Last Sunday we began our worship with “Joy to the World.” One interesting thing to note is that the opening melodic line of “Lift up your heads” is an exact inversion of “Joy to the World.” In their opening four measures, these two fraternal “tw-hymns” (ok, that’s a stretch) both span the whole octave and are identical in rhythm. They are only separated by one page in our hymnal. As a fun experiment, try singing the opening line “Joy to the world, the Lord is come”, and then sing the opening phrase of this hymn as an immediate response. You will end up right back where you started. This mirrors the biblical journey that starts and ends in paradise. I had a buddy once that tried to argue that baseball was the most Christian sport because the whole purpose is to make your way back to where you started. Unlike other sports that take you from here to there, the point of baseball was to find your way back home. Well, I don’t really like baseball, but at least he tried to sanctify the sport. Anyway, my friend’s point applies almost universally to music. All music starts at “home,” a tonal center. At the end of most western music, it seeks to resolve back to the tonic key (with perhaps the exception of Wagner, and a good deal of 20th-century atonal art music), and though the piece may wander, it finds its way back home. If we look at our hymns this way, then the music, irrespective of the text, is frequently taking us from Genesis to Revelation. This journey from creation to re-creation, of course, applies not just to the Advent season, but the entire Christian life.
This brilliant tune is from an anonymous source and was published in Psalmodia Evangelica in 1789 by Thomas Williams. Some historians attribute the tune to Handel, who famously set the text to Psalm 24:7 in a chorus from Messiah, which can be heard here. The great composers always know how to be economical in their writing. They achieve great effects with minimal effort. In that manner, this tune has evidence of a master’s hand. It has a grace and uniformity from start to finish. It’s one long brush stroke, a direct flight without layover, where each phrase leads seamlessly into the next. This sort of writing helps illuminate the full meaning of each verse of text, particularly when the sung text is a long, extended thought. This is the case in the fourth verse, which is an uninterrupted sentence, and by itself is a brilliant summary of the liturgical purpose of our call to worship:
“Fling wide the portals of your heart; make it a temple set apart
from earthly use for heaven’s employ, adorned with prayer and love and joy.”
What Child is This?
Text: William Chatterton Dix (1865)
Tune: GREENSLEEVES, English Folk Tune
The text for this hymn is taken from a poem by William Chatterton Dix entitled “The Manger Throne.” Dix was the manager of an insurance company who had a profound spiritual awakening after a bout of severe illness that almost killed him. While bedridden, he turned to voracious Bible-reading and found an abiding hope in the salvation of Christ. One can hear both the sinner and the salesman in the pitch of the final verse, which pleads for all to accept Christ, honoring him with gifts, and to “enthrone him” with loving hearts. The first two verses are dialogical. They each begin with a question about the nature and purpose of the Christ child, then they proceed to provide the answers. I love all the language of kingship in this hymn. The first verse tells us that “This is Christ the King,” and the second verse reminds us that “the King of kings salvation brings.” Beginning from this position of wonder and amazement, we are placed at the manger scene alongside the Magi to behold and marvel at this miraculous thing that has happened. We are told that “nails, spears shall pierce him through, the cross be borne for me and you.” And so we “haste to bring him laud” as we “raise the song on high” in worship of the “word made flesh.” It reminds me of a line in Milton’s great ode “On the morning of Christ’s nativity”:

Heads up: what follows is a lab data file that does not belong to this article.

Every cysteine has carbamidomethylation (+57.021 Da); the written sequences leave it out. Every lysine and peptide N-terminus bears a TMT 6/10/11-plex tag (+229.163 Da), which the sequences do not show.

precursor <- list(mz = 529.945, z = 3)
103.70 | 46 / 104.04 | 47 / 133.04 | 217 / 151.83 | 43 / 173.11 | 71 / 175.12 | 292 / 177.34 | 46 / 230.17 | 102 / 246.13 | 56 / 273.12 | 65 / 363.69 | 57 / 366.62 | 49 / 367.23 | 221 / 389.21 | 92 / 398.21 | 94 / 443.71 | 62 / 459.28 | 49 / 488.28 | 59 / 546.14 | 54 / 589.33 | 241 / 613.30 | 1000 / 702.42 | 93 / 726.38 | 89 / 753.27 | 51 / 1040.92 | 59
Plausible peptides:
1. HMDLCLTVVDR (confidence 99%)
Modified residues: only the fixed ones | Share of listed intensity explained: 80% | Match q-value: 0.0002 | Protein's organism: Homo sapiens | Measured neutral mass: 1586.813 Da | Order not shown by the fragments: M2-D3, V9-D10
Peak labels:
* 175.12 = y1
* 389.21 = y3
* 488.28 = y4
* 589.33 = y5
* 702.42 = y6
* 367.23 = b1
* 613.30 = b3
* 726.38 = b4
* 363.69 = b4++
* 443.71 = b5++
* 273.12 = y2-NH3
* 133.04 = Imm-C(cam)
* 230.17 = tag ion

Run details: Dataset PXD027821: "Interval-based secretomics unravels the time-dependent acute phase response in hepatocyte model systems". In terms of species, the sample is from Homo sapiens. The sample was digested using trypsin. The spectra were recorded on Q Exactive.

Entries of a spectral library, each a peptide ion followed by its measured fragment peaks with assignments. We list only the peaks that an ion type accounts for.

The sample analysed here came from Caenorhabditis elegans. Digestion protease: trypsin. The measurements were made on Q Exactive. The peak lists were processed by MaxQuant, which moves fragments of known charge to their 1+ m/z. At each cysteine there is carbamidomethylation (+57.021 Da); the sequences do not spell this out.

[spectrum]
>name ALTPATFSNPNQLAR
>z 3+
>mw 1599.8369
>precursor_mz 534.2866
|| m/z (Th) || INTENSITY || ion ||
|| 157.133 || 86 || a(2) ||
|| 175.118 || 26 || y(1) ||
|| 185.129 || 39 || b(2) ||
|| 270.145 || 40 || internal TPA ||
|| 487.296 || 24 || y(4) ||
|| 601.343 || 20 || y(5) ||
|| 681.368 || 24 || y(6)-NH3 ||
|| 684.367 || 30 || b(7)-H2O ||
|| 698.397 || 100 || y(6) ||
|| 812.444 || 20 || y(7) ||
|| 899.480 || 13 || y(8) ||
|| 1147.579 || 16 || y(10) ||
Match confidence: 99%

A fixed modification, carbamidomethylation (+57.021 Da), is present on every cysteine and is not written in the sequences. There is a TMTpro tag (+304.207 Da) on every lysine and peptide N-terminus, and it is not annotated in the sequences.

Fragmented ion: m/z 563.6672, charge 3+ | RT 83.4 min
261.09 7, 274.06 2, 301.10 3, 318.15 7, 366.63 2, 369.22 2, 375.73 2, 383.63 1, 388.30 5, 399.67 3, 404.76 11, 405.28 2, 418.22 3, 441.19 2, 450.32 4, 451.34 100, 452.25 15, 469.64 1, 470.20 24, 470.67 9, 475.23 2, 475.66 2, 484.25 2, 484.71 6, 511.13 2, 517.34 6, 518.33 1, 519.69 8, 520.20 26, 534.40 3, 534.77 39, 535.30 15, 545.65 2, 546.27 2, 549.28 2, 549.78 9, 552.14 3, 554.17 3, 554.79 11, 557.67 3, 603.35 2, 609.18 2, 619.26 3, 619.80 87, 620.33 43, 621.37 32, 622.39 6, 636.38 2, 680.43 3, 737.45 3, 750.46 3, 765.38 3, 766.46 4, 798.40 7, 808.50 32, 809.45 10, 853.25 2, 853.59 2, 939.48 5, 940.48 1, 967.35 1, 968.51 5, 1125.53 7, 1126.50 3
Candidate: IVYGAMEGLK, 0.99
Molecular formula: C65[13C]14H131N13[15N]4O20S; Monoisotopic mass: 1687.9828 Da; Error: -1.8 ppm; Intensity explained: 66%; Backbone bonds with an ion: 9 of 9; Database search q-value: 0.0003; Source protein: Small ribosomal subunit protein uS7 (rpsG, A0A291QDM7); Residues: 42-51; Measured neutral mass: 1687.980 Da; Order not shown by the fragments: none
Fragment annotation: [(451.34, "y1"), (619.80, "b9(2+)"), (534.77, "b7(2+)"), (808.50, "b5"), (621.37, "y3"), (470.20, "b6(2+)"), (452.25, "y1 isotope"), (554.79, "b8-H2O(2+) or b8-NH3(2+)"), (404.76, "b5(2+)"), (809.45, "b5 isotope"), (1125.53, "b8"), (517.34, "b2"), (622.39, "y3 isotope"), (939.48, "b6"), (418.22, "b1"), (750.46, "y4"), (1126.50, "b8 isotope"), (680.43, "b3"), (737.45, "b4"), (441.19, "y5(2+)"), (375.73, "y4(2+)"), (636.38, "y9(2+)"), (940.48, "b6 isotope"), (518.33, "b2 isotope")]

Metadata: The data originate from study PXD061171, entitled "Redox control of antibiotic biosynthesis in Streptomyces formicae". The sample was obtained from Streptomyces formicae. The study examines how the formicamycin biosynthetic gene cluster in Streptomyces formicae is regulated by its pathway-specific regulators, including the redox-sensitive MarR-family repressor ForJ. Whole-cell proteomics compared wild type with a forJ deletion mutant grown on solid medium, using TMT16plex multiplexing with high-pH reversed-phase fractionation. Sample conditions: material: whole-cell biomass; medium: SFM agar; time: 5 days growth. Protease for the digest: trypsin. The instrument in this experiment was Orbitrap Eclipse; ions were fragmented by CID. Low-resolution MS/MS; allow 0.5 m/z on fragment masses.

See how from far upon the eastern road
The star-led wizards haste with odours sweet:
O run, prevent them with thy humble ode,
And lay it lowly at his blessed feet;
Have thou the honour first thy Lord to greet,
And join thy voice unto the angel quire,
From out his secret altar touch’d with hallow’d fire.
This tune is perhaps the most famous folk song ever to come out of England. This medieval tune dates from the 16th century, and was originally an ornery love song about “Lady Greensleeves,” named for the green stains on her clothing, presumably caused by frolicking in the grass with a lover. It is a very memorable tune with a jaunty swing and playful rhythms. Its appeal was immediate, and it must have caught on quickly because the tune receives mention by Shakespeare in The Merry Wives of Windsor (written in 1597). Mistress Ford twice refers to “the tune of Greensleeves” and even Falstaff exclaims: “Let the sky rain potatoes! Let it thunder to the tune of ‘Greensleeves’!” The famous tune has been set and reset by many composers in the subsequent centuries, including a timeless masterpiece by Vaughan Williams called ‘Fantasia on Greensleeves’ (see link below).
It is the greatness of the tune that carries the day. Gratefully the original lyrics have largely been discarded, but perhaps faint echoes of the content remain to be redeemed. Today we can sing this song in honor of he who is “lover of our souls” and who washes our stains away. Now, that is reason to rejoice!